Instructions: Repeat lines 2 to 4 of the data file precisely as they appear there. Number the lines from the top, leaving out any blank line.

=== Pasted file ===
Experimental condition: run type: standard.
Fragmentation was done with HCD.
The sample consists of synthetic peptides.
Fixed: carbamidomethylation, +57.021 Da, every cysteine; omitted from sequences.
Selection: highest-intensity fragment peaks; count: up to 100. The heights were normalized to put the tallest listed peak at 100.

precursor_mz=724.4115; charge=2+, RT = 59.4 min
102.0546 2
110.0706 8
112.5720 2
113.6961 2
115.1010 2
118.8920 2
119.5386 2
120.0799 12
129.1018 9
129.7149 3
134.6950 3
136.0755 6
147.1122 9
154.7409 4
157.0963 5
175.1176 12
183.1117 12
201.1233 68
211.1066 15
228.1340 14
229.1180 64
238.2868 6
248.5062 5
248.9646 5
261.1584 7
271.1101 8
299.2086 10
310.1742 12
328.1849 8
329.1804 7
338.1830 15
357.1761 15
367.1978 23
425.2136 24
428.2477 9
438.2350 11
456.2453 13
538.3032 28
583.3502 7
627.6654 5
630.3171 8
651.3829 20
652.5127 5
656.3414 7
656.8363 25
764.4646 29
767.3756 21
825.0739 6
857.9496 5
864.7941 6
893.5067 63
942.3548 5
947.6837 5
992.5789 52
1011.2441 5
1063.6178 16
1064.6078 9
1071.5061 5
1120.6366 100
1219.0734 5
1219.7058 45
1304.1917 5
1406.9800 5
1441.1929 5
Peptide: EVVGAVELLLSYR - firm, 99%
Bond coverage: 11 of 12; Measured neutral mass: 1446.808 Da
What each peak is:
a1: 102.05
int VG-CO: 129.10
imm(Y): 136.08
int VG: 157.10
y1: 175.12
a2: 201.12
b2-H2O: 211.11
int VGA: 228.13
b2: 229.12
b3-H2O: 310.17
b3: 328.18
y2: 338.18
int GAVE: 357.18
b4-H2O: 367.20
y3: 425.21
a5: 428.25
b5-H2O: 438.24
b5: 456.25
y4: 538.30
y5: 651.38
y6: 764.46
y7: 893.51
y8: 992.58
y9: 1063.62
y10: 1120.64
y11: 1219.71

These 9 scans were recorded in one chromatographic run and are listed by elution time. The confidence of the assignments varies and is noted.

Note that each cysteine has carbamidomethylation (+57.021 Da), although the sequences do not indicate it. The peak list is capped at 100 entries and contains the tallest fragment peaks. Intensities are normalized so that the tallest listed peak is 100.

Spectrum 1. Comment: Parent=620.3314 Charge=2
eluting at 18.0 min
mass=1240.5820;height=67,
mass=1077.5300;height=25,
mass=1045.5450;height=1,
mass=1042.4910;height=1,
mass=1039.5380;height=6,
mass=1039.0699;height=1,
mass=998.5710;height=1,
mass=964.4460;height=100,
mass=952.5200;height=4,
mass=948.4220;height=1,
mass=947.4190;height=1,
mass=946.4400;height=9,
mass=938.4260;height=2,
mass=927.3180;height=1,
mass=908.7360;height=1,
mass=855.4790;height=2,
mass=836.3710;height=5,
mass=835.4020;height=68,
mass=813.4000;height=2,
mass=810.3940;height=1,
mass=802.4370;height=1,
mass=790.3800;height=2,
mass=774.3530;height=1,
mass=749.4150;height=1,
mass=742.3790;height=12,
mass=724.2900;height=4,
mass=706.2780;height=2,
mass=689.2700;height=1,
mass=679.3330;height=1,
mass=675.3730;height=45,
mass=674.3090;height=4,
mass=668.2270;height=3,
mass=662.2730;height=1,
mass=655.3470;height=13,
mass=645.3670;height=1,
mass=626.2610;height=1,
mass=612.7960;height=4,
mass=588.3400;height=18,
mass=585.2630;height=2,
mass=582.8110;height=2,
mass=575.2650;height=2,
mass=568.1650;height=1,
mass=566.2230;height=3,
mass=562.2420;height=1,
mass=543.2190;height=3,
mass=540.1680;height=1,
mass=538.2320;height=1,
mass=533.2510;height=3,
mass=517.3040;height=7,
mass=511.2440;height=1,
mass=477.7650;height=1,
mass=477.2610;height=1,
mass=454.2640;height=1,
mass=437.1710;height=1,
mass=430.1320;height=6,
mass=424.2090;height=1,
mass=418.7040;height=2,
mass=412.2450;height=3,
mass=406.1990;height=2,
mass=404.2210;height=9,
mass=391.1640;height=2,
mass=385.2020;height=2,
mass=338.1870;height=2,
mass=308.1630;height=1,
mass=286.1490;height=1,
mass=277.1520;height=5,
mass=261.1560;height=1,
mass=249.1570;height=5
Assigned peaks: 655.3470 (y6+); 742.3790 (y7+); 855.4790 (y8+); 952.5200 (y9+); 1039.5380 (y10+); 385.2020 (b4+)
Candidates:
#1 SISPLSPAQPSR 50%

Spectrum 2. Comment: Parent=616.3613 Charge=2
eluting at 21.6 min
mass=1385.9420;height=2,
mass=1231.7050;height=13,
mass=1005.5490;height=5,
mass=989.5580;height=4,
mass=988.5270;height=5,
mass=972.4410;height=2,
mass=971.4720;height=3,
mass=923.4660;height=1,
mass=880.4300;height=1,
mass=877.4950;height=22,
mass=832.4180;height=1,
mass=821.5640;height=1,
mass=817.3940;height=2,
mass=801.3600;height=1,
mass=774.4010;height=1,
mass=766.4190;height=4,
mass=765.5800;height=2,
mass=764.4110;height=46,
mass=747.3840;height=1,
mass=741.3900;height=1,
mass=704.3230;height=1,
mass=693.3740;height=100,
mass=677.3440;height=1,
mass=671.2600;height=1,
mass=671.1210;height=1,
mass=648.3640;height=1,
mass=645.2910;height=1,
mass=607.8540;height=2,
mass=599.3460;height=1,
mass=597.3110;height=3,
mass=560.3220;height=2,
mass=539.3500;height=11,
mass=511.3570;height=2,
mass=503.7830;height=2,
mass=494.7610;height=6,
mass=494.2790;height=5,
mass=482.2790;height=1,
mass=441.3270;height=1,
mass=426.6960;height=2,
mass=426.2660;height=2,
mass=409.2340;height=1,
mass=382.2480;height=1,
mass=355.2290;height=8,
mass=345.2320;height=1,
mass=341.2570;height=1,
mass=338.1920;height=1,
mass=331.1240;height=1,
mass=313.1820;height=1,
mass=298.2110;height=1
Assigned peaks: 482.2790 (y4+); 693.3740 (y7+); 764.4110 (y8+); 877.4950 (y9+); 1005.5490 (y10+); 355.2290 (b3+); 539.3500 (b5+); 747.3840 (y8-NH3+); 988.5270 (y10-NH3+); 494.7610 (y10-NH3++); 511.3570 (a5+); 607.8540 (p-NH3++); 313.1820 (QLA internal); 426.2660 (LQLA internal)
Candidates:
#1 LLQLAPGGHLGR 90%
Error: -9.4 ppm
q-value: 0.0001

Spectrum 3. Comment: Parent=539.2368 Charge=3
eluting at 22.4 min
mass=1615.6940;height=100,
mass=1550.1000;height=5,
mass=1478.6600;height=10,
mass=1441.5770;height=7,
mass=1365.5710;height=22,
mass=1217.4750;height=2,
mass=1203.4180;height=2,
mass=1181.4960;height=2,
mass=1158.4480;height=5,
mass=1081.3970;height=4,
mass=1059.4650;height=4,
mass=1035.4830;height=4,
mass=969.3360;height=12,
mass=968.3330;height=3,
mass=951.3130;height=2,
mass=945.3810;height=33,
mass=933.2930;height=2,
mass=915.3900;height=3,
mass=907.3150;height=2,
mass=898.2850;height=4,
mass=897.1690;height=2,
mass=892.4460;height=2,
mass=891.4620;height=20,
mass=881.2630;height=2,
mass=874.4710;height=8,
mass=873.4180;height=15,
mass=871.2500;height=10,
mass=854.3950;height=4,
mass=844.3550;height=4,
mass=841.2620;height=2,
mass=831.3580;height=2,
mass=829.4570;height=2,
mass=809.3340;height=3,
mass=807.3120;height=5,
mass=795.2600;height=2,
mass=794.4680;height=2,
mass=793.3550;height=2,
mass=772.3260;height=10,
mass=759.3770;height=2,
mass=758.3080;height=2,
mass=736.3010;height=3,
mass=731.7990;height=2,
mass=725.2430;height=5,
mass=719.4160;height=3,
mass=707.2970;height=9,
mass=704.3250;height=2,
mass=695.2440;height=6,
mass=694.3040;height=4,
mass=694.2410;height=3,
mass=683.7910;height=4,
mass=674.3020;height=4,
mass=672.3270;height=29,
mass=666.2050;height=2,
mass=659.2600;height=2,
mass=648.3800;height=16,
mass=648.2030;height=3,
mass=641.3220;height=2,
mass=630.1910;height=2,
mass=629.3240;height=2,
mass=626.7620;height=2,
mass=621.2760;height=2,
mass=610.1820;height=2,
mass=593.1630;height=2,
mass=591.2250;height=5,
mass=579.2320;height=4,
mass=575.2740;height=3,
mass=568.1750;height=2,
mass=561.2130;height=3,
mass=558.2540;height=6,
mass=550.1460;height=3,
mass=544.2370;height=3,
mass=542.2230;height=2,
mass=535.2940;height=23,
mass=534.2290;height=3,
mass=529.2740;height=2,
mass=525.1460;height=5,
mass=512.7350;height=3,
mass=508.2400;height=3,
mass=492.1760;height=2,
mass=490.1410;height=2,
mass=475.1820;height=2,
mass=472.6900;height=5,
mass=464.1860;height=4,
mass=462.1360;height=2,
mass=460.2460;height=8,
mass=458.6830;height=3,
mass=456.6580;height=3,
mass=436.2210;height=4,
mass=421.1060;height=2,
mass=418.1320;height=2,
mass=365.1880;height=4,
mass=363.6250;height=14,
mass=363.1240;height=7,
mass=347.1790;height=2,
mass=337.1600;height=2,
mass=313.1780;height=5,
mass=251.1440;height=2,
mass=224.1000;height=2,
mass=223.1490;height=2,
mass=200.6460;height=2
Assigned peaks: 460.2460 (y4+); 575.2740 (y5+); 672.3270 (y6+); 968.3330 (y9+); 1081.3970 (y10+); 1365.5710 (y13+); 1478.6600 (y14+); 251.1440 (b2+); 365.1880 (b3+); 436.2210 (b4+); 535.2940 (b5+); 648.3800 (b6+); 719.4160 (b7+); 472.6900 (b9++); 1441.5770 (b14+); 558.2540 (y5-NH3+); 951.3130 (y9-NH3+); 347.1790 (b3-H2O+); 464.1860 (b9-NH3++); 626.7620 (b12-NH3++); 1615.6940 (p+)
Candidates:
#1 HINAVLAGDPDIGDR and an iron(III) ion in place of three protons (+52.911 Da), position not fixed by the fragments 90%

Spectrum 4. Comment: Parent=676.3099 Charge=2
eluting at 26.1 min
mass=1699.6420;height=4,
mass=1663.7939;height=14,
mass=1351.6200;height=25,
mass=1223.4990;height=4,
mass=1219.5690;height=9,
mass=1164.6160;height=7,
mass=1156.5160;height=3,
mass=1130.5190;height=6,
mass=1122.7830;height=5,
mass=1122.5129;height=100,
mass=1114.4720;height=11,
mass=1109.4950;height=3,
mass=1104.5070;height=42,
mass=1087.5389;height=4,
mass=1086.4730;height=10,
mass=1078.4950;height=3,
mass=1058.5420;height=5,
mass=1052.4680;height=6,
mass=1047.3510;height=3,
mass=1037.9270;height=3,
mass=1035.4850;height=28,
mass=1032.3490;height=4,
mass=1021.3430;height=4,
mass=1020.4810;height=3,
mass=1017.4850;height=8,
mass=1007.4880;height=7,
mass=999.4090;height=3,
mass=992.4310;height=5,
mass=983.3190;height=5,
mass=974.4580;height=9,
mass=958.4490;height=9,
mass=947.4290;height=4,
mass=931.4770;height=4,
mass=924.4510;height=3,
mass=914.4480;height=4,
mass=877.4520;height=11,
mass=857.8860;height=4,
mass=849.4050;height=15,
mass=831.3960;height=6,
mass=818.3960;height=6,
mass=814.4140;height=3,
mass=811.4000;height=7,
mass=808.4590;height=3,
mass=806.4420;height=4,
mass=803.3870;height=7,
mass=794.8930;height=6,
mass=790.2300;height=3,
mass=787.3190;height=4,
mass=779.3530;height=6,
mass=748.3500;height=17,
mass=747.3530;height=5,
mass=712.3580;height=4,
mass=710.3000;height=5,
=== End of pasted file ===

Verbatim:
Fragmentation was done with HCD.
The sample consists of synthetic peptides.
Fixed: carbamidomethylation, +57.021 Da, every cysteine; omitted from sequences.